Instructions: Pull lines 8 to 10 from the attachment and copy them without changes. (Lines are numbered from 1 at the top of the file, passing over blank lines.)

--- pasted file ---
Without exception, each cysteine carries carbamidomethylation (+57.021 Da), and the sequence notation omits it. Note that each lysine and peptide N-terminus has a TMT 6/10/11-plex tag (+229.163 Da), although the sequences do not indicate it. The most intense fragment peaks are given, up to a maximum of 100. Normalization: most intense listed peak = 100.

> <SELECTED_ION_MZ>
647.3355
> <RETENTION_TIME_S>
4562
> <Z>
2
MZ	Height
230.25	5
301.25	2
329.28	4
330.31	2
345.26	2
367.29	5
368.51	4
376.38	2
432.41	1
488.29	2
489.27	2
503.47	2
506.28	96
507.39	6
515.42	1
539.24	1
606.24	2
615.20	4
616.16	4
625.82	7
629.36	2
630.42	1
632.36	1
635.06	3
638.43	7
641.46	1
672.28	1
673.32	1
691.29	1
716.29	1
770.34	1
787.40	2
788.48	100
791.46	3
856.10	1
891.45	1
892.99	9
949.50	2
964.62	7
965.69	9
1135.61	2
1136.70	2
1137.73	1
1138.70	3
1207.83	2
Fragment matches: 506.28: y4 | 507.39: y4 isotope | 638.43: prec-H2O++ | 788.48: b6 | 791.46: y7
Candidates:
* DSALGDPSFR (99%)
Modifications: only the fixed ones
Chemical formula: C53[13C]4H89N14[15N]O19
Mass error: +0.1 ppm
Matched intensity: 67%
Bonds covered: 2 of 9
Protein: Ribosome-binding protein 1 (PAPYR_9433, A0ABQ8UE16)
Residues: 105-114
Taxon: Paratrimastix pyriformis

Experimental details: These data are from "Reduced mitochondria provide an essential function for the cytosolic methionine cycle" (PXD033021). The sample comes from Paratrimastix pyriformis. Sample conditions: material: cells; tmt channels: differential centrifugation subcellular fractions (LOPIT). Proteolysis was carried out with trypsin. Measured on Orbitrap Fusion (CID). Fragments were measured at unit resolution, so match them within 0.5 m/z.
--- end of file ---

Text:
MZ	Height
230.25	5
301.25	2